You should really stop continuously assuring us of your continued commitment to product quality and security. Remember what I told you about random words?

Just some extra information from Wordfence who found the Vulnerability

Let me tell you upfront that as the CEO of Freshdesk, we do not hide anything from customers. We are not that kind of a company.

As you know, we were recently made aware of a security vulnerability in our earlier SSO implementation, that had the potential to impact a small segment of our customers. I can assure you that from the moment we became aware of this vulnerability we have done everything we can to resolve the issue and make our systems more secure. Our immediate action was to shut down that point of access to Freshdesk to protect customer data.

The vulnerability was with our simple SSO implementation.The fix we implemented did require our customers make changes on their end to comply with the new SSO implementation. I know this caused disruptions in their businesses, and for this I am truly sorry.

Is our current SSO implementation robust?

The current Freshdesk SSO implementation uses HMAC-MD5 which is considered safe for use. However, we acknowledge that there are better algorithms available and our team is already in the process of implementing a more robust solution. The current fix was rolled out as an emergency fix to make sure that customer information is safe and secure.

We make every effort to build secure software but like any company, we are not perfect. We will continue to work hard to fix any issues that are brought to our attention, continue to test our own technology both internally and with external security professionals to ensure it is as secure as possible, and have our support team available for any questions or concerns that come up.

With this recent issue we recognize that beyond the vulnerability, we had some operational and communication issues in our response time and remediation. We have already addressed internally and are continuing to look for more ways to improve. The safety and security of our customers’ data is critical for us and we will continue to make it a priority.

I understand that you are frustrated, and you have every right to be frustrated. We apologize to you and all customers that were impacted while we resolved the issue. In the meantime, if you have any further questions, please feel free to reach out to me directly.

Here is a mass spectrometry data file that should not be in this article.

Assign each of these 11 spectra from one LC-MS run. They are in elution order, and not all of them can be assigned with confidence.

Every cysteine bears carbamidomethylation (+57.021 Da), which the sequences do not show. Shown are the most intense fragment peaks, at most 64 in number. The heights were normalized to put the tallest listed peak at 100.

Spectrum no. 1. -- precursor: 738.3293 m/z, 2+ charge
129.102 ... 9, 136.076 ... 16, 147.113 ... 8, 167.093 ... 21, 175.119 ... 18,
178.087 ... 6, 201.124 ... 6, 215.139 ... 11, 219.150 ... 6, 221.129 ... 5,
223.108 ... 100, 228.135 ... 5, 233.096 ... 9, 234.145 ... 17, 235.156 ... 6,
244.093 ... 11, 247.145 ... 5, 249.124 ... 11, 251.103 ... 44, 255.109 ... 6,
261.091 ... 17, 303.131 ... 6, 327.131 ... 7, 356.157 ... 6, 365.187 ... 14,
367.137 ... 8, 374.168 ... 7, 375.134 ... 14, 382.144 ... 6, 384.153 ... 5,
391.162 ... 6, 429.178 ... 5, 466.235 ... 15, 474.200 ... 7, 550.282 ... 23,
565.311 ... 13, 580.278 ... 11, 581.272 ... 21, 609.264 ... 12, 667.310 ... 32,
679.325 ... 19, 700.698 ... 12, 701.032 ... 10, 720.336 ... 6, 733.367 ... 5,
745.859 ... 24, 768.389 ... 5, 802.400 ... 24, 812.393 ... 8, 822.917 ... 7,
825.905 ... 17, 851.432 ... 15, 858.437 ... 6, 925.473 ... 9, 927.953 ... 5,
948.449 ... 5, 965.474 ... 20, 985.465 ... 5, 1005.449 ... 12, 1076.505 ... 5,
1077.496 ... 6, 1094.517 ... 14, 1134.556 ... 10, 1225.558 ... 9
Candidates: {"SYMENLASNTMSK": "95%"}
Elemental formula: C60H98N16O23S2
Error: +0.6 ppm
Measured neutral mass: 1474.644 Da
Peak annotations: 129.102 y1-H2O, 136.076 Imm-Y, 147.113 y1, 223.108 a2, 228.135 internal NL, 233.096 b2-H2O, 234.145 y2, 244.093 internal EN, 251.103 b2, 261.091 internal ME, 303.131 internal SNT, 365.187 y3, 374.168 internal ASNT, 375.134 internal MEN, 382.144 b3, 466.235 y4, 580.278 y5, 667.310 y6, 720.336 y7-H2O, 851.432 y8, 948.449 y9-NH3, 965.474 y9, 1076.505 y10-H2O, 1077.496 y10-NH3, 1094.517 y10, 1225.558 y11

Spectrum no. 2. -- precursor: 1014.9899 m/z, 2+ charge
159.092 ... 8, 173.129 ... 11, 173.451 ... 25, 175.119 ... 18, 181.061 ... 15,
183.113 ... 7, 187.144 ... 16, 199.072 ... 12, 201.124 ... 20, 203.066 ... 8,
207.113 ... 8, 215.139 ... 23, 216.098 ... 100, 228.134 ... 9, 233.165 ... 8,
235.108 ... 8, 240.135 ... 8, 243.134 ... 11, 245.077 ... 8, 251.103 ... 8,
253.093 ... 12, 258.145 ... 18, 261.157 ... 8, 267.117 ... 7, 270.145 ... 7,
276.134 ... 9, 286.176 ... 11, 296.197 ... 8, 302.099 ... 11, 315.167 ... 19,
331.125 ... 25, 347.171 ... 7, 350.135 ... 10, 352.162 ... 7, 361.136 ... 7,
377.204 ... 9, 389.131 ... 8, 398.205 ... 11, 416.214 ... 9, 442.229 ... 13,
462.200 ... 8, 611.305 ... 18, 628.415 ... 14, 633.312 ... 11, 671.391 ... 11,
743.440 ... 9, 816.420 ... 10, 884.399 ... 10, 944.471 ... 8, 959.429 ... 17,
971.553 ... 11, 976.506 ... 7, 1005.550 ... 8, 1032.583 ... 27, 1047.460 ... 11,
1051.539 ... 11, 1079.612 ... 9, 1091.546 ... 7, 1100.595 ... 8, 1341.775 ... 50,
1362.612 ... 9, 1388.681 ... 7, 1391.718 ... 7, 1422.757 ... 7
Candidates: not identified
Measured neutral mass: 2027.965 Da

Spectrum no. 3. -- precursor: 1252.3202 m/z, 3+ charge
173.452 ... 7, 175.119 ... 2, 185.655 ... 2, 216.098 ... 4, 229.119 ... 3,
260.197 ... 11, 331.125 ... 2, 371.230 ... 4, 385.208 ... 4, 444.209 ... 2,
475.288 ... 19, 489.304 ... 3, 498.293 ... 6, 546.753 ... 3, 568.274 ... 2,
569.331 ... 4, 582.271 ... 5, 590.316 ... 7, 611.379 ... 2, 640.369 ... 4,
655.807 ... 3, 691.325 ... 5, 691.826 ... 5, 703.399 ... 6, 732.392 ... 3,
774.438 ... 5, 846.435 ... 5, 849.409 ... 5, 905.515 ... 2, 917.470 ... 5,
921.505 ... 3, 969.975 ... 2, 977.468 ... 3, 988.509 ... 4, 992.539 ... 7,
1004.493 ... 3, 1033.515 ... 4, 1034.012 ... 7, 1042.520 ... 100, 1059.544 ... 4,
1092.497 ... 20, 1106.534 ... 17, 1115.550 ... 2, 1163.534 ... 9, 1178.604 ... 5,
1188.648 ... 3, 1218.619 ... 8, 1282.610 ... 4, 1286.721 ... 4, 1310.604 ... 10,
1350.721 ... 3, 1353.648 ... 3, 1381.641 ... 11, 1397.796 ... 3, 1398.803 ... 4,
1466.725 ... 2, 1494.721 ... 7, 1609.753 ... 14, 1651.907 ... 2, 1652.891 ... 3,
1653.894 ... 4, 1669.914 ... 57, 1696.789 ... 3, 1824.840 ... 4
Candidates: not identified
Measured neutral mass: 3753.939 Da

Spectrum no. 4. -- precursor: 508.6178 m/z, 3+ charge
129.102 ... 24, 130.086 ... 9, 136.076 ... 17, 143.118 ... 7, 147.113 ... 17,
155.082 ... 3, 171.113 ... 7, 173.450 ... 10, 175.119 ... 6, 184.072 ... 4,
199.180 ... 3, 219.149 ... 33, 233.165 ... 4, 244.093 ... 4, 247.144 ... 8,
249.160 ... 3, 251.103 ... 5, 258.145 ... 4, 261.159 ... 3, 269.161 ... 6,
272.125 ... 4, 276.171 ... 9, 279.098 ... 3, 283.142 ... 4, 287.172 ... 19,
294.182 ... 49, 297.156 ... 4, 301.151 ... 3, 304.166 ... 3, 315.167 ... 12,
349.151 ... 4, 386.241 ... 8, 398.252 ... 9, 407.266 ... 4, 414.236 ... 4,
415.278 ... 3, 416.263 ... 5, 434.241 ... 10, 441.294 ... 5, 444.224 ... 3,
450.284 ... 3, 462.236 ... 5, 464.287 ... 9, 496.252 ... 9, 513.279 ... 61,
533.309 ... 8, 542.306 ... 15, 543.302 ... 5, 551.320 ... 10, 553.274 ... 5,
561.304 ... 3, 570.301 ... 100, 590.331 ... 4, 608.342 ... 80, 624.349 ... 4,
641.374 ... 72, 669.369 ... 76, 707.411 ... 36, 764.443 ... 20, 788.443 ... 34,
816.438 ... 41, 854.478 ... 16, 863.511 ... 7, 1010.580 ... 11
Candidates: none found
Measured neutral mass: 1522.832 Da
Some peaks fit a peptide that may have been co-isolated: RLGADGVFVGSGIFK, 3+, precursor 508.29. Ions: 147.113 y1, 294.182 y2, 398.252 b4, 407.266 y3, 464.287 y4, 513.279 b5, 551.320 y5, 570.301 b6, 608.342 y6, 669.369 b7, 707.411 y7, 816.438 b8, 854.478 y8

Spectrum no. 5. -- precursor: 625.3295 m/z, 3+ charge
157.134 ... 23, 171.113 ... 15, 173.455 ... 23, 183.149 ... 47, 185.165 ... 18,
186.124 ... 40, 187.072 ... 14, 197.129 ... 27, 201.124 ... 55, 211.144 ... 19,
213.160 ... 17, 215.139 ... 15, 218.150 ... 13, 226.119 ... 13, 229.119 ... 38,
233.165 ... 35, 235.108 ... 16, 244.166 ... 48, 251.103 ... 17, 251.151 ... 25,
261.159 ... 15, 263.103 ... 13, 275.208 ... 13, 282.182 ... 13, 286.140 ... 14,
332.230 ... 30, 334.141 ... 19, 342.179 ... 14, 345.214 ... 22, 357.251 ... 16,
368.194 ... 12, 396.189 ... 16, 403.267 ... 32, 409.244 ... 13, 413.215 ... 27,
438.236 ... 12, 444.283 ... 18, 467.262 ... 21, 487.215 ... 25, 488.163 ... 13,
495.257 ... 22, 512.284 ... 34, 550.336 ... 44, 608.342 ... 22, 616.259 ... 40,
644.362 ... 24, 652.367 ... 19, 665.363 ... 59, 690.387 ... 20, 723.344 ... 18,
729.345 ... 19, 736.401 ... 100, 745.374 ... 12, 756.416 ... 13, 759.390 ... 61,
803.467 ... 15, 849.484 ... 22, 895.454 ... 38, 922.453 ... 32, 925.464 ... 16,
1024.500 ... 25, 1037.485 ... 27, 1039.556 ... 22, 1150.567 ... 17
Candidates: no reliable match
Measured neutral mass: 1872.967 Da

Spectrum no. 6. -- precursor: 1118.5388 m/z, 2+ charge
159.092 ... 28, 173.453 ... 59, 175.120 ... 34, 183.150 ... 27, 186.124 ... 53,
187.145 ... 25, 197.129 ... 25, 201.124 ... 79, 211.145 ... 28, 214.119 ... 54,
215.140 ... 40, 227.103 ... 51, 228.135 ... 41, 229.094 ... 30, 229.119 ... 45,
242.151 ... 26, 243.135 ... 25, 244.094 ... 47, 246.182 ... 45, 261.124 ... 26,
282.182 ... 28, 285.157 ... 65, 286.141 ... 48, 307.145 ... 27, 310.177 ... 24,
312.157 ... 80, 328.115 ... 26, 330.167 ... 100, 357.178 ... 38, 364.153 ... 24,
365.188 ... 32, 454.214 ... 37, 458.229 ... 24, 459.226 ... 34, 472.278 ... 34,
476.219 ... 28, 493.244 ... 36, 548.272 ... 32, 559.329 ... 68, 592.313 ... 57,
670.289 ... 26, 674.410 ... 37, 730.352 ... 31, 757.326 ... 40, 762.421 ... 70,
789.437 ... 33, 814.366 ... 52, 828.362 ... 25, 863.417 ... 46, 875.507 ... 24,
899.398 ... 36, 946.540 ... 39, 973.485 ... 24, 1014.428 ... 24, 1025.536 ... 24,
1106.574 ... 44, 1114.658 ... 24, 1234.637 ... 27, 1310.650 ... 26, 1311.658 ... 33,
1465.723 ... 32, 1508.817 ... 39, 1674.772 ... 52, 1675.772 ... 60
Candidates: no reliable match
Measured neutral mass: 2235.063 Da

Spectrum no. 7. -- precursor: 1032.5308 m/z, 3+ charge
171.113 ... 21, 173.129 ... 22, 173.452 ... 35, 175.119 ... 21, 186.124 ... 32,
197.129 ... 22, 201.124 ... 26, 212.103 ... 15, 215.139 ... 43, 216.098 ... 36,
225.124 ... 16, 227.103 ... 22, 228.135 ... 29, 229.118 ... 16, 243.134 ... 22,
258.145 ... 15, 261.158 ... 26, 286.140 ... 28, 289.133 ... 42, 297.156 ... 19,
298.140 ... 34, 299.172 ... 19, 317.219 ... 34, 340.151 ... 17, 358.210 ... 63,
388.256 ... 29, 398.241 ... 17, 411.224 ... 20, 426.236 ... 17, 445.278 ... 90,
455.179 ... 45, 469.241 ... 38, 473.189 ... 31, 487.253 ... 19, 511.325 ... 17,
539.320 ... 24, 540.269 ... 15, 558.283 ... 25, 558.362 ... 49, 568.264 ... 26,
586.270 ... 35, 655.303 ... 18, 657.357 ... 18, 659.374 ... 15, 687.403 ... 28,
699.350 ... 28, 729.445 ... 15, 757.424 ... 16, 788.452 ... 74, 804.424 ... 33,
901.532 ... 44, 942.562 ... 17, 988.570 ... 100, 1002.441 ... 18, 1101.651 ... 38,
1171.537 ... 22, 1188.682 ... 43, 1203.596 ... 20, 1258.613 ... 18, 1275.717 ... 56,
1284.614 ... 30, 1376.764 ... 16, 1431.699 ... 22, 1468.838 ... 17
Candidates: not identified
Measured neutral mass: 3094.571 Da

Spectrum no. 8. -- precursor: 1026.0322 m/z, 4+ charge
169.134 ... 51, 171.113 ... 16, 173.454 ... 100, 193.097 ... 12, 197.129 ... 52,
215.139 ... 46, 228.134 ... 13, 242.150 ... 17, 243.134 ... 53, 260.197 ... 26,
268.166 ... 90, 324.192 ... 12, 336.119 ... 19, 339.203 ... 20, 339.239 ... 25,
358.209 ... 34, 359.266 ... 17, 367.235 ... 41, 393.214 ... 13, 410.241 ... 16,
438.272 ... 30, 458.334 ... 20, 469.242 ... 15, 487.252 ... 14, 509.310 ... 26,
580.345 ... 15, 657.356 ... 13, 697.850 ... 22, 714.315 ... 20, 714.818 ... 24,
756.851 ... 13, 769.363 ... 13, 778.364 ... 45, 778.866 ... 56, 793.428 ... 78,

Dear Girish Mathrubootham, 

Let's say I am ready to believe what you are saying for a second. You look like a fair guy and I would like to hear honest answers from you, the CEO of Freshdesk, for some of the things I've been asking your colleagues over the last week. So far, they haven't managed to give me straightforward responses. I sincerely hope you will not be so roundabout like them. 

Let me break it down for you so that you can tackle these issues one at a time. 

  1. Why did your security team not find this major vulnerability for over two years if they conduct regular audits?

  2. How come it wasn't identified even during external audits? You say one of them was conducted by Google, did it really happen?

  3. When the vulnerability was finally reported by a customer, why did your team take three days to respond to it? Why did they have to reach out to you via LinkedIn?

  4. Why were we given only two days to change our implementation initially?

  5. Why did your support team give me wrong information about the SSO script? And why did they refuse to acknowledge it over chat?

  6. Why did you take more than two days to respond to my forum post? And why did your Product Manager try to convince repeatedly using random words?

  7. Why did you refuse to approve my response to the forum post after your initial deadline?

  8. Why was the date extension communicated only through an in-app notification and not email?

  9. How can your Director of DevOps carelessly say that it was just an example when he introduced the flaw? And say that when it is used by everyone?

  10. How can all of this be happening with a company like Freshdesk?

I agree that I am frustrated. But it's not because there was a security issue. It's not because you gave us only two days to change our setup. It's because I was made to go one problem or the other again and again by your team. Your organization has collectively failed at different things at the same time - engineering, communication, operations and what not. I can understand that no one is perfect, but surely this isn't normal. You cannot brush this aside as something that happens to any company.